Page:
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25.11.2009 Education

Products of tertiary institutions must be creative

By Daily Graphic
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The challenge facing the country's development is not the absence of human resource but how to expose the available human resource to opportunities that need creative undertakings to solve problems to improve the lot of the People.

Professor Alfred A. Oteng-Boateng, a former Deputy Director of the Centre for Scientific and Industrial Research (CSlR) who made this statement said the country needed young entrepreneurs with creative abilities to come up with innovations that would boost the country's development aspirations.

He, therefore, has challenged products of tertiary institutions in the country not to only acquire the requisite knowledge and skills but to be creative to enable them to contribute meaningfully to the country's socio-economic development.

"The purpose of your education as products of universities has been to expose you to knowledge that has opened you to capacity to be innovative and use your mind to create something from an existing entity in order to benefit society," Prof. Oteng-Boateng said.

He was speaking at the matriculation and the fourth convocation of the All Nations University College (ANUC) at Koforidua.

The event saw the admission of 472 students to pursue various programmes and the graduation of 160 students out of which nine had first class.

According to Prof. Oteng-Boateng, the debacle of the 2008 global financial downturn had posed serious global economic upheaval to almost all economies across the world.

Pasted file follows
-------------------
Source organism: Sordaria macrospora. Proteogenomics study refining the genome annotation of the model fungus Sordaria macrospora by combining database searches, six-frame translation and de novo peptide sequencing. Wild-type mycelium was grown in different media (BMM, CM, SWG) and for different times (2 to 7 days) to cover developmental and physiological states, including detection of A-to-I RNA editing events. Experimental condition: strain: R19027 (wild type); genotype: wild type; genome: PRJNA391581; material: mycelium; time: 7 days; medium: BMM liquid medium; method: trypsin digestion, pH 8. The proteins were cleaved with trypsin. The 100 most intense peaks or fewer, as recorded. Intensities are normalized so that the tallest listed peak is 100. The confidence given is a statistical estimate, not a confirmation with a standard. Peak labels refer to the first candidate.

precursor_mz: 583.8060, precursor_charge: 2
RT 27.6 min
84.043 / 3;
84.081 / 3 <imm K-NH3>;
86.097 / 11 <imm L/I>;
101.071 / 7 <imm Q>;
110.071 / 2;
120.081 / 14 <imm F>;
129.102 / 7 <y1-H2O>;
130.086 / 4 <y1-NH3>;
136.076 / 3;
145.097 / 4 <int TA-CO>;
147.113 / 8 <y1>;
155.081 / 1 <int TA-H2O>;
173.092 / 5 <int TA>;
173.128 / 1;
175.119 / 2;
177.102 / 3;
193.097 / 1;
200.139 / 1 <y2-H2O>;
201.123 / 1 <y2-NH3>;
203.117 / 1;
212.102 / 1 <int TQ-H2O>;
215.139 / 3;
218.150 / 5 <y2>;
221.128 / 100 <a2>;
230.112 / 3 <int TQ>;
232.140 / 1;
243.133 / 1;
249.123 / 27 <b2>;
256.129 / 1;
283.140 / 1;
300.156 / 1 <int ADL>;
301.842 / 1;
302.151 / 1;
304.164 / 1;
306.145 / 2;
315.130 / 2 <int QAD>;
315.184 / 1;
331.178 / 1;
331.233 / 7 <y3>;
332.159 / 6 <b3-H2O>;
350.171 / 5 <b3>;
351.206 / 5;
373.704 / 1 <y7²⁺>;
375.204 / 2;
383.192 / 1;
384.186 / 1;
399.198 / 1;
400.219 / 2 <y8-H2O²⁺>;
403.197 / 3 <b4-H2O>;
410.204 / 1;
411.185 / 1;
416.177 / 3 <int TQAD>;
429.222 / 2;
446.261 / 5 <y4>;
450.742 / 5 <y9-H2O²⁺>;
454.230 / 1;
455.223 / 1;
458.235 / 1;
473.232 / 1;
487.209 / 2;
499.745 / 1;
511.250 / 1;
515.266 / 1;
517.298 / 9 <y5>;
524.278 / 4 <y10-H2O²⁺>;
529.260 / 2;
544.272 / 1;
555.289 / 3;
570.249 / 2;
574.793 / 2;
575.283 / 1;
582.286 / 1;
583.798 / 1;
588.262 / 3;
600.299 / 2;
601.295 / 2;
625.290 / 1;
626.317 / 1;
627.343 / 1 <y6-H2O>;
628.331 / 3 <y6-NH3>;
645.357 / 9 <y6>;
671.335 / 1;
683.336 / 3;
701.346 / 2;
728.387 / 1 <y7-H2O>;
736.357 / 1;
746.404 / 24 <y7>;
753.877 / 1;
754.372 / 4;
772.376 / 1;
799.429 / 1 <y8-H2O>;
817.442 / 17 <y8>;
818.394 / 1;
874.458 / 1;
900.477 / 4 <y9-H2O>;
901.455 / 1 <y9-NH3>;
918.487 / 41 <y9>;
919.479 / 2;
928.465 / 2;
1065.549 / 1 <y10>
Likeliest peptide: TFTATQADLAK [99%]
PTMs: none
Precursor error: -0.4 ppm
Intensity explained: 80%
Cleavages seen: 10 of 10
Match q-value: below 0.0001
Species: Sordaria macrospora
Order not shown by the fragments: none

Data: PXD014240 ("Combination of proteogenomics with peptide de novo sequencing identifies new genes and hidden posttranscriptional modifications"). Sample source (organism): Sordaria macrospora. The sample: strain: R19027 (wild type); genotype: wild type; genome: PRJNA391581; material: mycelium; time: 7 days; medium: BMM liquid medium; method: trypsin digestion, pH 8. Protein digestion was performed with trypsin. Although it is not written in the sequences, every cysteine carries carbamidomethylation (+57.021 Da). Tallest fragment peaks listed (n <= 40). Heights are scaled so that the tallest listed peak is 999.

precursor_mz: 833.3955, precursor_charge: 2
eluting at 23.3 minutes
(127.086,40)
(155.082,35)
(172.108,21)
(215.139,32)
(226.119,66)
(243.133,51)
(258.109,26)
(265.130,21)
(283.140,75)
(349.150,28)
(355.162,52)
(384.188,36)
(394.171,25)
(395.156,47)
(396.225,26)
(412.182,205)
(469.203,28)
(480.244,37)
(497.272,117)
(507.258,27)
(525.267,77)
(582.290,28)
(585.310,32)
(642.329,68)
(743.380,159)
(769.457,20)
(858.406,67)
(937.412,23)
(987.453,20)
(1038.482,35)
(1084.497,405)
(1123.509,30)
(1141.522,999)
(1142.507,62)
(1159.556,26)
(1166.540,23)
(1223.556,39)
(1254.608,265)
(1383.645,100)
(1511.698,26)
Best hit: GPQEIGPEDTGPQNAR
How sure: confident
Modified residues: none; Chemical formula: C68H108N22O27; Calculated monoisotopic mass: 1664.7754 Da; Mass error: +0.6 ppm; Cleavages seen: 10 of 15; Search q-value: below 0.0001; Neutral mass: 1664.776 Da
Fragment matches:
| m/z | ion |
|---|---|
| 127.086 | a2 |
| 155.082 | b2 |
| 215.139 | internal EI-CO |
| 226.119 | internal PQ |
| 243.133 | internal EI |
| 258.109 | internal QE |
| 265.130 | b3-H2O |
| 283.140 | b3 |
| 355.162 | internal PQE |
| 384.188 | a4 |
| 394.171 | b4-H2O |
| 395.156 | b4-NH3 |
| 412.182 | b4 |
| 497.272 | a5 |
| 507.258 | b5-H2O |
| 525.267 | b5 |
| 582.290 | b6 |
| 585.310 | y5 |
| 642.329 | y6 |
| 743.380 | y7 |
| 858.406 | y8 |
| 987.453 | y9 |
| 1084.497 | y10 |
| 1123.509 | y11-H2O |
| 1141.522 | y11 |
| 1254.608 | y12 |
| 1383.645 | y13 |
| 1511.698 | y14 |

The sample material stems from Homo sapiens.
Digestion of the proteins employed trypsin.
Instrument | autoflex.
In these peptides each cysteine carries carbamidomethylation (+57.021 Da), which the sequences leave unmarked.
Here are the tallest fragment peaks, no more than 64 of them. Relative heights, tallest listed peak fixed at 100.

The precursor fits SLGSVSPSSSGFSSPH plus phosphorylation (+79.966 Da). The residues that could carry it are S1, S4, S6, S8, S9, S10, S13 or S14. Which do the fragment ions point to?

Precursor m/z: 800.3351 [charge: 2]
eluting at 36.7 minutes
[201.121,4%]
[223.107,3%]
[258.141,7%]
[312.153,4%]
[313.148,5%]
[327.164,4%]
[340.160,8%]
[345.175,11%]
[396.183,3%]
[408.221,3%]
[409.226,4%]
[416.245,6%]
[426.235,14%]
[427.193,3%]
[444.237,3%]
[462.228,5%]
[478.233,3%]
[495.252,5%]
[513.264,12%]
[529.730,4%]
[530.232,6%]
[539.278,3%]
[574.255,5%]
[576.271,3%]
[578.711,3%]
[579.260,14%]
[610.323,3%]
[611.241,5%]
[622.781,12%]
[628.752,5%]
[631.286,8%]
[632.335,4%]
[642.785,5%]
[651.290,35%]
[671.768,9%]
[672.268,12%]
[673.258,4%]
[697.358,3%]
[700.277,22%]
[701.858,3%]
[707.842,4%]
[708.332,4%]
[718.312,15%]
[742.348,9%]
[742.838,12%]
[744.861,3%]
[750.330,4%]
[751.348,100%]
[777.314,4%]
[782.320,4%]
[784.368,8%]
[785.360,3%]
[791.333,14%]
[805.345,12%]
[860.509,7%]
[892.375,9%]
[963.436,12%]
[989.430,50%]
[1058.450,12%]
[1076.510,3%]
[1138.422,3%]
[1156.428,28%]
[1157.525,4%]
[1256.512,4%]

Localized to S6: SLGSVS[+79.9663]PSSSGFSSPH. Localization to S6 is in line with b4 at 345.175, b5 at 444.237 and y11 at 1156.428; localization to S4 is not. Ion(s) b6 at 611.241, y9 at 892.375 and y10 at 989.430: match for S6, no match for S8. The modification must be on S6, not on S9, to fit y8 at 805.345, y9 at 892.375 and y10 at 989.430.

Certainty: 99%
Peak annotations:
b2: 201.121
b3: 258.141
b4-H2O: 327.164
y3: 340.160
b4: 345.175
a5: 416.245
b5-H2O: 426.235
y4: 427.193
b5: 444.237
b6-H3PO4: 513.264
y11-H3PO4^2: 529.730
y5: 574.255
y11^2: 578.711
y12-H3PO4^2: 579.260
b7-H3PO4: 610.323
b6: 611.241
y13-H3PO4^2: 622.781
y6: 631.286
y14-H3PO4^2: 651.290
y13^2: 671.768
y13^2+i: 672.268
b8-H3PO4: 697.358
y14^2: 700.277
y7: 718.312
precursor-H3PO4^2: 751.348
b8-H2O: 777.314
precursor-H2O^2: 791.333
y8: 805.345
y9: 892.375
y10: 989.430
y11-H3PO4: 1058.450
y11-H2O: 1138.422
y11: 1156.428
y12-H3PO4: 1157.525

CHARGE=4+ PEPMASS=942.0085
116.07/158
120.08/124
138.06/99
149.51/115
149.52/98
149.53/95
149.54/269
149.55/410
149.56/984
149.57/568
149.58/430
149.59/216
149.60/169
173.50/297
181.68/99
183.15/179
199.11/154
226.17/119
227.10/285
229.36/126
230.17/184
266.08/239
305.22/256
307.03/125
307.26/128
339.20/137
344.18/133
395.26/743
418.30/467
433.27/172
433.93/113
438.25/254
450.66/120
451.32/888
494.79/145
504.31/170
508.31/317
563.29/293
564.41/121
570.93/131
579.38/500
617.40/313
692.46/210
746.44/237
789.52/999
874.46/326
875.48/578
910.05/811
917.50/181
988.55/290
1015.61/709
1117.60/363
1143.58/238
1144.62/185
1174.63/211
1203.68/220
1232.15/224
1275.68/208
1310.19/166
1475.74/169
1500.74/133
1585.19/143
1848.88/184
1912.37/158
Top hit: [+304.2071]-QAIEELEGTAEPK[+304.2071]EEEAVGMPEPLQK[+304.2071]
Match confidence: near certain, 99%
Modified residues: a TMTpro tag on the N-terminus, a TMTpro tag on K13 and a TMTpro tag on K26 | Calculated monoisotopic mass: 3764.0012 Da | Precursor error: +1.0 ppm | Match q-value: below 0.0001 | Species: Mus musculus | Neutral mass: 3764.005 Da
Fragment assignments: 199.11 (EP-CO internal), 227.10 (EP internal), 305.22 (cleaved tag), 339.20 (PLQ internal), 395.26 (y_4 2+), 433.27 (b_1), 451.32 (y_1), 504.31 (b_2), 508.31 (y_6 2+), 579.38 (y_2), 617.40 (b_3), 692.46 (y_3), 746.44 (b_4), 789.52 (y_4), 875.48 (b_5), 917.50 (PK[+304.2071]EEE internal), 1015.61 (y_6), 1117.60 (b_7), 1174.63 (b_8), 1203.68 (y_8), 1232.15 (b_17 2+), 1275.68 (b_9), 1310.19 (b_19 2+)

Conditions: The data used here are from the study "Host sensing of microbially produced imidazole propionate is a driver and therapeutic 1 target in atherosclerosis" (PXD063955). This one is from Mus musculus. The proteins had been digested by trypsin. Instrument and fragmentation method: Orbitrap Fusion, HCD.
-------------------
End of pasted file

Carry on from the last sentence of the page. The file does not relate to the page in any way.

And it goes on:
This unfortunate situation, he said, required the government to pursue good economic policies to overcome the effects of the global financial crisis in the areas of poverty, severe hunger, urbanisation, violence, diseases and depletion of both renewable and non-renewable natural resources.

"The success of such a policy demands the availability of a certain cadre of human resource that understands what it takes to make an economy tick and contribute to sustainable social and environmental development of the country," he stated.

More than ever before, he noted that Ghana needed people with creative abilities to come up with innovative inventions that would boost agricultural practices to enhance food security, promote safe and efficient exploitation of the mineral, wealth of the country and address environmental 'degradation, among others.

Speaking on the topic "Science and Technology Education in Nation Building", the President of ANUC, Dr Samuel Donkor said in a world dominated by technology, access to knowledge was more important than access to natural resources and capital, saying advances in science and technology had affected every sphere of human life, from education, transport, communication, commerce, employment and many others.

According to him, unlike the past, countries like Japan and others with limited natural resources had evolved into dominant economies by focusing on science and technology which had been their engine of economic and social development.

"These countries including India can boast of a reasonably strong educational, research, pharmaceutical, industrial infrastructure, space technologies and automobiles", Dr Donkor said.

He indicated that it was the immense advantage of technology to the country's socio-economic development that the ANUC had deliberately chosen science and technology based education to prepare the youth to look into the future with confidence and contribute to nation-building.

"But we must not forget that the fast changing technologies of today often make skills redundant unless a continuous programme of skill upgrading is taken. Education can no longer be limited to the days of university but has to be a continuous exercise," he reminded the graduands.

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